Digging deeper: Finding the counter narrative

Hacienda San José

This past Summer I had the chance to travel around Peru and visit a variety of different historical sites. One of the places I visited was a beautiful estate on the southern cost, Hacienda San José. The property was nothing less than stunning, a grand entrance, a courtyard, a wraparound porch, a swimming pool, an impeccable lawn, and even a beautiful chapel. My guide told us many people rent out the estate for weddings or come for a weekend getaway, as it is now a luxury hotel and restaurant. He also warned us that after we got his tour of the estate none of us would want to rent out this space for a wedding, he was right.

The group I was with and I took a tour of the slave tunnels that were underneath the entire property. The low stone ceilings in the basement and narrow tunnels that lead from cramped room to cramped room were disturbing on many levels, especially when our guide pointed out the bones of slaves in one area and the room in which the doctor decided which slaves were fit and which ones didn’t deserve to live. After our underground tour we all walked outside past an ornate buffet, through high ceilings and on the spacious green back lawn. Our guide told us about how the slave tunnels under the estate stretched miles, all the way to the coast so that the people who lived in this area could get slaves directly from ships with out having to pay taxes. In addition, the families that lived on this land were able to keep slaves long after slavery was abolished because of this secret trade and the isolation of the area.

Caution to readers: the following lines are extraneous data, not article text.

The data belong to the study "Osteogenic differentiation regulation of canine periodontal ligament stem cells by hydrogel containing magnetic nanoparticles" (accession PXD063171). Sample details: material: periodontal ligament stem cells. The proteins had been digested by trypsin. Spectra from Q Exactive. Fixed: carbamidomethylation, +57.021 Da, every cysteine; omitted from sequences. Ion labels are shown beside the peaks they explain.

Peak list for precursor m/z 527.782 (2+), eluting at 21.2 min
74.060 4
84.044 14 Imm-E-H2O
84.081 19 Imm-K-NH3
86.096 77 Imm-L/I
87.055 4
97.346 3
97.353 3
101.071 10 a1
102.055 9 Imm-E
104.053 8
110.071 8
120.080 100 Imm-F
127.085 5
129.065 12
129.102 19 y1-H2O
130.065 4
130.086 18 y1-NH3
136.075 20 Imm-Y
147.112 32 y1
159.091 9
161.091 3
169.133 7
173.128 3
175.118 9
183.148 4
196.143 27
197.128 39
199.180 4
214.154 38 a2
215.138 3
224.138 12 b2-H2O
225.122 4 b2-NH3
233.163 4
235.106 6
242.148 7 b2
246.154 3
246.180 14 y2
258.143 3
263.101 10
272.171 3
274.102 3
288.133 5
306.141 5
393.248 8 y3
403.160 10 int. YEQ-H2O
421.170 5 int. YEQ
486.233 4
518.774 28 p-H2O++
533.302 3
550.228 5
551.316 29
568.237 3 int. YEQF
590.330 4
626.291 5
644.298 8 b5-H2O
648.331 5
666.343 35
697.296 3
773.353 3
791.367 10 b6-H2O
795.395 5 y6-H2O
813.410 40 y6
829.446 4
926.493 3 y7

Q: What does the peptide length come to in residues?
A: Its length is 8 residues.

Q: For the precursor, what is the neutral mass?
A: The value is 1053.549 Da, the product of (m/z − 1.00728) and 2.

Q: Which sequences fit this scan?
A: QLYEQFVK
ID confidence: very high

It was not until recently that I realized what I was exposed to was the counter narrative of this estate. In mainstream culture we are often exposed to one narrative, the master narrative. The master narrative is the story most people are told about an event, it is looking at events and history from the way mainstream media or textbooks tells us to look at it. This shapes the way in which we view different events and impacts the way we live our lives. A counter narrative is any way of looking at an event that challenges the master narrative. An example of these narratives is the history of Christopher Columbus. The master narrative of Columbus is a journey of exploration and discovery that resulted in Europeans finding a “new world”. A counter narrative to this history is one of destruction and invasion that focuses on Columbus’ wanting to enslave the Native Americans.